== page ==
By Sean Cordy
During the first two months of the year, it is rare to see a great movie in theaters. After making its rounds in December’s limited release circuit, J.C. Chandor’s “A Most Violent Year” has finally hit Waco theaters, offering fresh air to moviegoers. It may have missed out on the Oscars, but that doesn’t indicate the film’s value.
“A Most Violent Year” oozes atmosphere, leaving you entranced by its image. The 1980s crime drama evokes memories of hard winters in the northern U.S., and focuses on the most violent year in New York City’s history.
The only brutal violence we see is the hijacking of trucks, but the inner battles of immigrant business owner Abel (Oscar Issac) presents viewers with more than enough contention.
Chandor examines the often contested morality of man through Abel, pushing him to his limits to see just how far someone will go to achieve the American Dream. Early on, we see the powerful status that Abel has attained through the heating oil business, as he buys a new house and is on a first-name basis with the district attorney (David Oyelowo). Abel’s close relationship with the DA subjects his company to searches for criminal activity – just one of many things ready to make him snap.
What follows the police investigations of Abel’s home and business is his company’s latest transaction being put on the wire, familial struggle and a series of cowardly hijackings of his company’s trucks. In the end, Chandor uses the film to question whether the outcome was worth all that happens from the first frame to the last.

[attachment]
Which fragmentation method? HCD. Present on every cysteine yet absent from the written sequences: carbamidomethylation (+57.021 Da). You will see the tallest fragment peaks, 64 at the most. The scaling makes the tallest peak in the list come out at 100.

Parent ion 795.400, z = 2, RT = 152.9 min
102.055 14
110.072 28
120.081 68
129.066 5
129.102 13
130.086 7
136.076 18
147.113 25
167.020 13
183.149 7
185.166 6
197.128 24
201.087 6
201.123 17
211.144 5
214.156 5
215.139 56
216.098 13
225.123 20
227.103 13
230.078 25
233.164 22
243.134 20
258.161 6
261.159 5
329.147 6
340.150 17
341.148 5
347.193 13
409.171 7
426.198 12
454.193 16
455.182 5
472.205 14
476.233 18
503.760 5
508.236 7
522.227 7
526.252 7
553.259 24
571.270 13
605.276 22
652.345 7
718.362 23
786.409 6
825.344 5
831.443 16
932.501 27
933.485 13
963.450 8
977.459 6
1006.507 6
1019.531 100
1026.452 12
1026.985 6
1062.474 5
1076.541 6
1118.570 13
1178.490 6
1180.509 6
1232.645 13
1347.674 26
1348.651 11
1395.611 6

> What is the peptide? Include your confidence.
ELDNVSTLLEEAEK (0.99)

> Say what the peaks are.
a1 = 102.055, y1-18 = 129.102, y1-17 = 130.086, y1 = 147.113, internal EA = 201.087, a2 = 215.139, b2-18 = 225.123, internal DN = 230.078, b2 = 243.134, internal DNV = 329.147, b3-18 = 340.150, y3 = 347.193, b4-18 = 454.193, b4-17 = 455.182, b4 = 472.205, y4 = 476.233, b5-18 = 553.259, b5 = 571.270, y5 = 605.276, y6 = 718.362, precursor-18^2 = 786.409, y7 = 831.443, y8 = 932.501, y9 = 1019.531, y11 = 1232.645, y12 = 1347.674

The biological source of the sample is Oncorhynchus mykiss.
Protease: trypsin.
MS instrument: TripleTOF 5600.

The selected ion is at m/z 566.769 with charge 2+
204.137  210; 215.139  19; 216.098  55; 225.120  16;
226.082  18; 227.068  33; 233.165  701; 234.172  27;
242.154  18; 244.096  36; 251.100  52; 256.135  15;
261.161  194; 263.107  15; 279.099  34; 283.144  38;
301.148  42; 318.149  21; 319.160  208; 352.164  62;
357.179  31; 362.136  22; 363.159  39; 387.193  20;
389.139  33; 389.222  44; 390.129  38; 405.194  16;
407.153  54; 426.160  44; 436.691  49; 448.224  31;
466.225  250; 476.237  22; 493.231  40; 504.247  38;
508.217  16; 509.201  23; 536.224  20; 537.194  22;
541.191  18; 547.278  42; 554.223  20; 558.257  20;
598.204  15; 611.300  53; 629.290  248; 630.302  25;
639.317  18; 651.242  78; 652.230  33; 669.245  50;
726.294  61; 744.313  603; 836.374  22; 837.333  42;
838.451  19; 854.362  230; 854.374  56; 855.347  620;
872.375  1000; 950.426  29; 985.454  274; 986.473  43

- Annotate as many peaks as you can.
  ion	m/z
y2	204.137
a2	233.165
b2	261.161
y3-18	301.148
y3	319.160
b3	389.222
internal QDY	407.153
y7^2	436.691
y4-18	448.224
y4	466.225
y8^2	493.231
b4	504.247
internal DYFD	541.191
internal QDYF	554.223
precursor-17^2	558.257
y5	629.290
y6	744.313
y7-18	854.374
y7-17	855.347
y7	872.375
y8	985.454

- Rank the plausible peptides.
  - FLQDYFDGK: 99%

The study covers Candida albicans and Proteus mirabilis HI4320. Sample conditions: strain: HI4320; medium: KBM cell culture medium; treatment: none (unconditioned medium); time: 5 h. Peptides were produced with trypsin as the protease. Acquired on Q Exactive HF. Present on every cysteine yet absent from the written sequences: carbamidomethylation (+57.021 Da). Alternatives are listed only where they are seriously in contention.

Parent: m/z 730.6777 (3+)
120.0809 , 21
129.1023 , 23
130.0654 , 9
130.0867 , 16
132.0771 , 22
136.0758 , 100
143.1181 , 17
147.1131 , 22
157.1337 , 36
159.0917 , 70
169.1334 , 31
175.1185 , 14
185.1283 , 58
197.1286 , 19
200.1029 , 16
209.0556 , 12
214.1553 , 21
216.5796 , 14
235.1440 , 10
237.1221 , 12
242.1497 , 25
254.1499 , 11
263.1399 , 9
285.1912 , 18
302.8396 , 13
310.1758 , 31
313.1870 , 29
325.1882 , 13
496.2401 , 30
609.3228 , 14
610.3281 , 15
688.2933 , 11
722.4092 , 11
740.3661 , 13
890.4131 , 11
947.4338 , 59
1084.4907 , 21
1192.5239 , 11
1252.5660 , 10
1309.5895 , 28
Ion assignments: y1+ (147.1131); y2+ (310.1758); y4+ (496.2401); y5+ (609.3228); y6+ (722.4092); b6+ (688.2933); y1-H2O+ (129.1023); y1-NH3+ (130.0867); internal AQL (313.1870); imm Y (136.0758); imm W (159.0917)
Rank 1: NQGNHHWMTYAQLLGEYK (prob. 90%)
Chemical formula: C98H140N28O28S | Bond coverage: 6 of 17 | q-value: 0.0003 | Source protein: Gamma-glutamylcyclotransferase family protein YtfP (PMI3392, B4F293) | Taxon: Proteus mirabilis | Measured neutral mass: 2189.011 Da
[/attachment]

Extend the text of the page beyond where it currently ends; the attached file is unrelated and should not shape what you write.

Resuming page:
Though directors aren’t usually as popular as actors, having Chandor’s name attached to a project should be an immediate indication of quality. In only his third film, he’s able to attract high-profile names like Isaac (“Robin Hood”), Jessica Chastain (“The Help”, “Interstellar”), and Albert Brooks (“Drive”). Chandor’s film maturity is that of a seasoned director. Without his hand guiding it all, this could have been a terrible made-for-TV film. Instead, it’s a slow-burning character study, melting away the icy atmosphere of New York City in 1981.
Isaac’s performance is certainly a highlight of the film, showing great restraint and nuance in Abel. There’s a scene that should hit home for many college students in which he’s completely broken down, begging for a loan, and signs his name for a line of credit. We think we have it all together, but then when that dotted line takes control of you. It is broken moments like this that humanize the film.
Add a brooding synthesizing score to match equally impressive cinematography, and you have quite the film on your hands. Admittedly, it’s not a film for everyone; some may find it to be too slow and cynical.
From a filmmaking stance though, there are few directors as visionary and pure as Chandor, and “A Most Violent Year” is testament to that.